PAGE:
By Jared Chausow
By Katie Toth
By Elizabeth Flock
By Albert Samaha
By Anna Merlan
By Jon Campbell
By Jon Campbell
By Albert Samaha
WASHINGTON, D.C., September 11Whether or not the U.S. pins the blame for today's terror attacks in New York and Washington on the mysterious Osama bin Laden, these events almost surely will provide President Bush with a broad new mandate to widen the U.S. role in the Middle East. They might even give him a chance to become the hero of a second Persian Gulf War.
The assaults should also force Bush to become more active in the Israeli-Palestinian conflict. All through the campaign and his first months in office, Bush has insisted the U.S. cannot force peace on the region. Now it appears he cannot keep peace in his own backyard.
Our commitment to the Middle East has always been tied to oil and its effect on national security interests. Militarily, this country is all over the Middle East. A 10-ship carrier battle group is kept in the Persian Gulf, and another flotilla sits in the Indian Ocean. U.S. planes patrol two "no-fly zones" over Iraq from bases in Kuwait, Saudi Arabia, and Turkey. Camp Doha in Kuwait is a hub where armored vehicles and choppers are stored, and a second big army base is located in Qatar. Overall, the U.S. has 20,000 troops in the region, at an annual cost of $1.5 billion.
The most likely target for a U.S. counterattack is Afghanistan, which has permitted Osama bin Laden to set up shop and train his forces. As part of its effort to curry favor with the West, the Taliban leaders have claimed they will help the U.S. kill Bin Laden by giving the Americans the positions of his camps, thereby enabling the U.S. sufficient time to line up a cruise missile on him. And Taliban leaders also have claimed they have offered Bin Laden's computers and electronic equipment seized from his entourage. But Washington turned them away, or so the Taliban claims.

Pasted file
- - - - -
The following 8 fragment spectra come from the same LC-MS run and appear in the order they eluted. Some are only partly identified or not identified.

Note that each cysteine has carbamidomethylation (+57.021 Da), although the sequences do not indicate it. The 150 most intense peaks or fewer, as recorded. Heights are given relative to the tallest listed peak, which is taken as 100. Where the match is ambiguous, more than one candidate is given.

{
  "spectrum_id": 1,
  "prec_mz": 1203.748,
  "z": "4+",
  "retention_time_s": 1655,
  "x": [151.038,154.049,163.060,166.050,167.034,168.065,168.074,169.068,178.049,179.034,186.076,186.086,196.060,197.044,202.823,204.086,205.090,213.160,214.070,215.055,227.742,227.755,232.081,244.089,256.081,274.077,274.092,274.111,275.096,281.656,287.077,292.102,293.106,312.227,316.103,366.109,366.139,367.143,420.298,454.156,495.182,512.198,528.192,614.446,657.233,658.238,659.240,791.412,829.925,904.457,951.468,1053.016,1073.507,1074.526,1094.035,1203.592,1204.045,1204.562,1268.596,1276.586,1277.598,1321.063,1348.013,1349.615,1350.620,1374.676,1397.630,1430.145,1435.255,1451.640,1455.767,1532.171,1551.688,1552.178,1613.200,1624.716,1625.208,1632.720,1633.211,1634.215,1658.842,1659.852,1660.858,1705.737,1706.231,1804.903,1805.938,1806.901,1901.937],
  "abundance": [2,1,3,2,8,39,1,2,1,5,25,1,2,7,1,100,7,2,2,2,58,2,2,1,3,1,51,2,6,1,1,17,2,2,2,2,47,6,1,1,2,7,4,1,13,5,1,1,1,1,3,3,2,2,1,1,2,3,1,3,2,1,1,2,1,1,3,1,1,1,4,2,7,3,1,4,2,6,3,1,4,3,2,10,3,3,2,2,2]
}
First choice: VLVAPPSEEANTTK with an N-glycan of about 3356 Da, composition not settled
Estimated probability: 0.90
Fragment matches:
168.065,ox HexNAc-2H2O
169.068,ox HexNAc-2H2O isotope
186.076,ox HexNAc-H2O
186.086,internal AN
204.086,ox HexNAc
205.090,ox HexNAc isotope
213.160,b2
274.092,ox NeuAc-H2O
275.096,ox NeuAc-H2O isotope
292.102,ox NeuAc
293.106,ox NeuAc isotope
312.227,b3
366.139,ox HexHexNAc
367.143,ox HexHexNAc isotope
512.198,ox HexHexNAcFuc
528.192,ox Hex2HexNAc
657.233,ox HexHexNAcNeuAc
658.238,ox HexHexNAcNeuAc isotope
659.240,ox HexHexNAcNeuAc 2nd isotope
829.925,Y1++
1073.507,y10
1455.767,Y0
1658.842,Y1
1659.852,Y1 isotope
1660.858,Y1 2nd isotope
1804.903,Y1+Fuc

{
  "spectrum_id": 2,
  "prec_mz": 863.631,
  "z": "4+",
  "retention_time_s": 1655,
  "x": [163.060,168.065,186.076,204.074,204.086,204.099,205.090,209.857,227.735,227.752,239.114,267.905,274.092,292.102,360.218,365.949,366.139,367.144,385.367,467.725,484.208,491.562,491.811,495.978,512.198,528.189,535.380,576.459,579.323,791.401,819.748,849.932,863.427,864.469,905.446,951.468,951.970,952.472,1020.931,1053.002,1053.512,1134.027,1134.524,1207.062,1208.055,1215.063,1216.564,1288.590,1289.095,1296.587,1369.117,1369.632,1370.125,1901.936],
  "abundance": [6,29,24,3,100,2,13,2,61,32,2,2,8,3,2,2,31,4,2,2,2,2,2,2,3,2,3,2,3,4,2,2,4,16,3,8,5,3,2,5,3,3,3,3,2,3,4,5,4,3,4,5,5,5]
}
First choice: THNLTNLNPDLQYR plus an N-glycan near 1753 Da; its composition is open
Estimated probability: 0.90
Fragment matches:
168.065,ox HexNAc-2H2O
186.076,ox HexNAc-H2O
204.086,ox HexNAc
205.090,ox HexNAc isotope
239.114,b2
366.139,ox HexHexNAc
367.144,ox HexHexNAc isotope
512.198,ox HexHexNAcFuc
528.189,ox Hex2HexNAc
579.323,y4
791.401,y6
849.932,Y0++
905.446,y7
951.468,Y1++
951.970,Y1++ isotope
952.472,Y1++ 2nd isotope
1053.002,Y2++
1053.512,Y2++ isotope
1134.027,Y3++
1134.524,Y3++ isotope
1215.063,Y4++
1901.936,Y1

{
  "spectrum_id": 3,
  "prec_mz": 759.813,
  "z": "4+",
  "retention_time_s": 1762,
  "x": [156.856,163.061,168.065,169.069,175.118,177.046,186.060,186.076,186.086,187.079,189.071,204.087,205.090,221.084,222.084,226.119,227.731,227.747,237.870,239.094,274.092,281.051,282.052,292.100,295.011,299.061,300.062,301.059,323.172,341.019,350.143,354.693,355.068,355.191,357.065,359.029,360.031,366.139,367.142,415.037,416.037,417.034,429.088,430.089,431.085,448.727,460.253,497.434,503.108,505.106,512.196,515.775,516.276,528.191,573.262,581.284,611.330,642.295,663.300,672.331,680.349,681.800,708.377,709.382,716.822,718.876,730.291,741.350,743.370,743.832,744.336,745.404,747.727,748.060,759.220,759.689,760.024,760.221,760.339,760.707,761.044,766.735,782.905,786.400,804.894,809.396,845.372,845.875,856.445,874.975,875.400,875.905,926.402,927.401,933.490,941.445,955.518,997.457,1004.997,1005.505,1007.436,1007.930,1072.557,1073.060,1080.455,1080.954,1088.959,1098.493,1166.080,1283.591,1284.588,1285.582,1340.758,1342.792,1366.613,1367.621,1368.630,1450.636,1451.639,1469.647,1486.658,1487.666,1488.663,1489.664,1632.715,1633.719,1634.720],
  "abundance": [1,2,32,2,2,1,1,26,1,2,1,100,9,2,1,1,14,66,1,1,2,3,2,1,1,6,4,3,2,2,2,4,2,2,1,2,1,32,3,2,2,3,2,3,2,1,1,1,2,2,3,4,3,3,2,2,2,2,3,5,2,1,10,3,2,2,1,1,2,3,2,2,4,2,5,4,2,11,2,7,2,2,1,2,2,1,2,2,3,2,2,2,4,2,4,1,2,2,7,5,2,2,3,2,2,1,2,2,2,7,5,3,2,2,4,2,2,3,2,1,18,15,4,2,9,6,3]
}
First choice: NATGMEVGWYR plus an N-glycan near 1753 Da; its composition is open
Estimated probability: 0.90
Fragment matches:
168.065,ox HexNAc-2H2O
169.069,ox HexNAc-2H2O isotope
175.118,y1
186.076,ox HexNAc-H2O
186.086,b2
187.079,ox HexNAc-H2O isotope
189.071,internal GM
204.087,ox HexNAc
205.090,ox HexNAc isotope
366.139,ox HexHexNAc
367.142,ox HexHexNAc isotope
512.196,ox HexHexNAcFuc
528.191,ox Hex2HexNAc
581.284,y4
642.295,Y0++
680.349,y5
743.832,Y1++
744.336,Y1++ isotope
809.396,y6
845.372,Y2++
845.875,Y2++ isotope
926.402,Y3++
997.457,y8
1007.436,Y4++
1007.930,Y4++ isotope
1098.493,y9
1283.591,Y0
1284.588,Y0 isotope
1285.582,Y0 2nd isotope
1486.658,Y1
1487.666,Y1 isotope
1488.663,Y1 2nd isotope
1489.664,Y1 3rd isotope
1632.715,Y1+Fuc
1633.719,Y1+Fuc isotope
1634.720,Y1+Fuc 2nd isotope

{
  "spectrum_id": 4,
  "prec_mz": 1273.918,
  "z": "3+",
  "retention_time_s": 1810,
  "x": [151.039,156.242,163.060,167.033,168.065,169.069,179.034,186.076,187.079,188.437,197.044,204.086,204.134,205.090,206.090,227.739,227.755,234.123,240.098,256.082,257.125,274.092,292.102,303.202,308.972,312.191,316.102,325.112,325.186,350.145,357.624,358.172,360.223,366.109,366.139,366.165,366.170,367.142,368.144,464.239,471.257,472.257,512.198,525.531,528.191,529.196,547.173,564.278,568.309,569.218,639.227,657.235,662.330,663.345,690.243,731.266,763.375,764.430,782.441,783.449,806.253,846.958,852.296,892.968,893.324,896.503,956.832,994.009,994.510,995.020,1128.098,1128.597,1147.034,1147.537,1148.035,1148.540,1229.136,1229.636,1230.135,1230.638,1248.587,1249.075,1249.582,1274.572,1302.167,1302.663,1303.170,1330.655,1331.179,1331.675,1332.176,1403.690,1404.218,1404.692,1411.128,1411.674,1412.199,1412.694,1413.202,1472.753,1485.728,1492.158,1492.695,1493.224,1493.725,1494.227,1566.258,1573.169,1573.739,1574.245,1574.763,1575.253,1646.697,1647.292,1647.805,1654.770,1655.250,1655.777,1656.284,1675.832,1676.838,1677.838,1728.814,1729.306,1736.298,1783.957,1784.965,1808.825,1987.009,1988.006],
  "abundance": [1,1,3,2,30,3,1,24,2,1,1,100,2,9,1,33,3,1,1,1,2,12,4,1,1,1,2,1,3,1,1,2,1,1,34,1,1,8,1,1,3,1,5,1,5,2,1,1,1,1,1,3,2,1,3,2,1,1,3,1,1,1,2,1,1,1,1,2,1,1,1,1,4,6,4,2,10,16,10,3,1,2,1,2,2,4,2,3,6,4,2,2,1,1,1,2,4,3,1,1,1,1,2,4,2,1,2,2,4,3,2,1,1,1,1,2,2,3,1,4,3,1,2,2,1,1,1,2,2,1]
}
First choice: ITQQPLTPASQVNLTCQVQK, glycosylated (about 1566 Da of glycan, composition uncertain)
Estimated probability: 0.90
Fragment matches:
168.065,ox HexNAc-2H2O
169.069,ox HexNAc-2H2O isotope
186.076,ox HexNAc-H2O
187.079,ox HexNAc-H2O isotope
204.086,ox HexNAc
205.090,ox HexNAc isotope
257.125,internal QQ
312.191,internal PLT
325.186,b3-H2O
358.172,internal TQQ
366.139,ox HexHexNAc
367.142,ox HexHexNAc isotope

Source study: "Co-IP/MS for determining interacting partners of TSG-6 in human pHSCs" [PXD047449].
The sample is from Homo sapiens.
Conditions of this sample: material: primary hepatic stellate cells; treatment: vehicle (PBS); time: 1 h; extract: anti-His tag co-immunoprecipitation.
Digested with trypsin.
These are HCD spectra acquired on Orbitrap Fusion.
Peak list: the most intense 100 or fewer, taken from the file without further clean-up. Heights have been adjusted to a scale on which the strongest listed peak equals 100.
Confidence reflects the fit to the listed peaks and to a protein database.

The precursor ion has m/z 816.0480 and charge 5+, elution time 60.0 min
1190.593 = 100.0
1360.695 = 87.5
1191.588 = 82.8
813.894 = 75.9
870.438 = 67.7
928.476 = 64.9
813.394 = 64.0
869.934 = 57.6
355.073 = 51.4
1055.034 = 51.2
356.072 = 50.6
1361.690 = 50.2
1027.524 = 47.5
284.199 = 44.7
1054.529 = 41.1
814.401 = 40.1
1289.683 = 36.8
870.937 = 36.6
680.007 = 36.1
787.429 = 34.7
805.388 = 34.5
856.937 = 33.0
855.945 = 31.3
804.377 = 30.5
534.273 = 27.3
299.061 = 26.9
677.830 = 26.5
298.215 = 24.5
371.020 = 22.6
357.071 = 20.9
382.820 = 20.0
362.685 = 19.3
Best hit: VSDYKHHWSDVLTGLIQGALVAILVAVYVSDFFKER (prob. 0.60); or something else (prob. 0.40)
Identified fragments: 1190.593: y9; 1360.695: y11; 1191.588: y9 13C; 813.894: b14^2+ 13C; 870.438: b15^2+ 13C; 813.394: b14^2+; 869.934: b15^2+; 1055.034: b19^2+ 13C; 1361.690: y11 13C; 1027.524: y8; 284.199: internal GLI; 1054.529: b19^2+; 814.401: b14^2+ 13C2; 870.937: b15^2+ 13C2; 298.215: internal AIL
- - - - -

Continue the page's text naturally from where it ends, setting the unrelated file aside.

Finally, the Taliban tried to win favor in the West with its harsh campaign against growing of opium poppies. Afghanistan is the world's major producer of opium, and the Taliban has taken stern steps to abolish the practice. Obviously hoping for some aid, the right-wing Muslim group's leaders can't get over the U.S. slight.
Yet others cite a shakier source, the final act of William Pierce's novel The Turner Diaries. The final act of the book has the hero fly a plane loaded with explosives into the Pentagon. Pierce's tome has become a bible on the far right. It was found on the seat of Tim McVeigh's car when he was captured after bombing the Murrah Federal Building in Oklahoma City, and McVeigh later admitted to selling it at gun shows. Pierce is head of the most active of the far-right-wing groups called the National Alliance, based in West Virginia.
While most far-right groups have slipped out of sight with McVeigh's execution, the National Alliance remains active and is attracting youthful recruits. Pierce's book is a veritable instruction manual on how to take a small number of adherents and create a revolution through a campaign of political terror.
Conspiracy theorists note that the first plane hit the first World Trade tower within minutes of 9 a.m. That is the same time McVeigh's bomb-laden truck exploded in the parking area in front of the Murrah Building in Oklahoma City, killing 168 people.
But it must be emphasized that far-right groups are hardly thought capable of carrying out such complex conspiracies.